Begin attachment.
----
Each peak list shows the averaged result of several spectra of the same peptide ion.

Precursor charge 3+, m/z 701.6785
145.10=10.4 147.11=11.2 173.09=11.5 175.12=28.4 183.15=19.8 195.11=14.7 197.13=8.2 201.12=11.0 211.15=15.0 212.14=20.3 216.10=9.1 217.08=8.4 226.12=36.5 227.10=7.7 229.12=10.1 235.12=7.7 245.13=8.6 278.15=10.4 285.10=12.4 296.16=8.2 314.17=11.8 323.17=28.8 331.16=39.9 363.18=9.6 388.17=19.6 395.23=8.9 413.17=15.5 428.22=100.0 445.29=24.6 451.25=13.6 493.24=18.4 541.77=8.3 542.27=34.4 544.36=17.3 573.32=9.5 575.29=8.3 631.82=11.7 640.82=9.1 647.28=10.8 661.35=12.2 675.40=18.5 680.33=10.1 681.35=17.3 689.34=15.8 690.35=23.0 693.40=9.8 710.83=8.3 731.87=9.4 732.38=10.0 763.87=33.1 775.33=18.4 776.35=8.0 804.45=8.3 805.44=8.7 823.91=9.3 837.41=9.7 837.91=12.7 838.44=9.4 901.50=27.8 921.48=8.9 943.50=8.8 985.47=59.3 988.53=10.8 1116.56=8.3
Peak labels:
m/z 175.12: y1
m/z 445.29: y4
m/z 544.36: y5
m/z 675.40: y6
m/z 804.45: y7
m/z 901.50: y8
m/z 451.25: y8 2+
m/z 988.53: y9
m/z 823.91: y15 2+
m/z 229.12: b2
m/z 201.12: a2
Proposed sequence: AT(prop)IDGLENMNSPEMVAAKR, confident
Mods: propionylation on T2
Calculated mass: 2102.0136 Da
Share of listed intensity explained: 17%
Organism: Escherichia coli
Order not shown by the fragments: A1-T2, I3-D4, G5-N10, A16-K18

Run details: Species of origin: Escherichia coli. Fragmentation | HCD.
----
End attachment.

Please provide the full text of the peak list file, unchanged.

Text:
Each peak list shows the averaged result of several spectra of the same peptide ion.

Precursor charge 3+, m/z 701.6785
145.10=10.4 147.11=11.2 173.09=11.5 175.12=28.4 183.15=19.8 195.11=14.7 197.13=8.2 201.12=11.0 211.15=15.0 212.14=20.3 216.10=9.1 217.08=8.4 226.12=36.5 227.10=7.7 229.12=10.1 235.12=7.7 245.13=8.6 278.15=10.4 285.10=12.4 296.16=8.2 314.17=11.8 323.17=28.8 331.16=39.9 363.18=9.6 388.17=19.6 395.23=8.9 413.17=15.5 428.22=100.0 445.29=24.6 451.25=13.6 493.24=18.4 541.77=8.3 542.27=34.4 544.36=17.3 573.32=9.5 575.29=8.3 631.82=11.7 640.82=9.1 647.28=10.8 661.35=12.2 675.40=18.5 680.33=10.1 681.35=17.3 689.34=15.8 690.35=23.0 693.40=9.8 710.83=8.3 731.87=9.4 732.38=10.0 763.87=33.1 775.33=18.4 776.35=8.0 804.45=8.3 805.44=8.7 823.91=9.3 837.41=9.7 837.91=12.7 838.44=9.4 901.50=27.8 921.48=8.9 943.50=8.8 985.47=59.3 988.53=10.8 1116.56=8.3
Peak labels:
m/z 175.12: y1
m/z 445.29: y4
m/z 544.36: y5
m/z 675.40: y6
m/z 804.45: y7
m/z 901.50: y8
m/z 451.25: y8 2+
m/z 988.53: y9
m/z 823.91: y15 2+
m/z 229.12: b2
m/z 201.12: a2
Proposed sequence: AT(prop)IDGLENMNSPEMVAAKR, confident
Mods: propionylation on T2
Calculated mass: 2102.0136 Da
Share of listed intensity explained: 17%
Organism: Escherichia coli
Order not shown by the fragments: A1-T2, I3-D4, G5-N10, A16-K18

Run details: Species of origin: Escherichia coli. Fragmentation | HCD.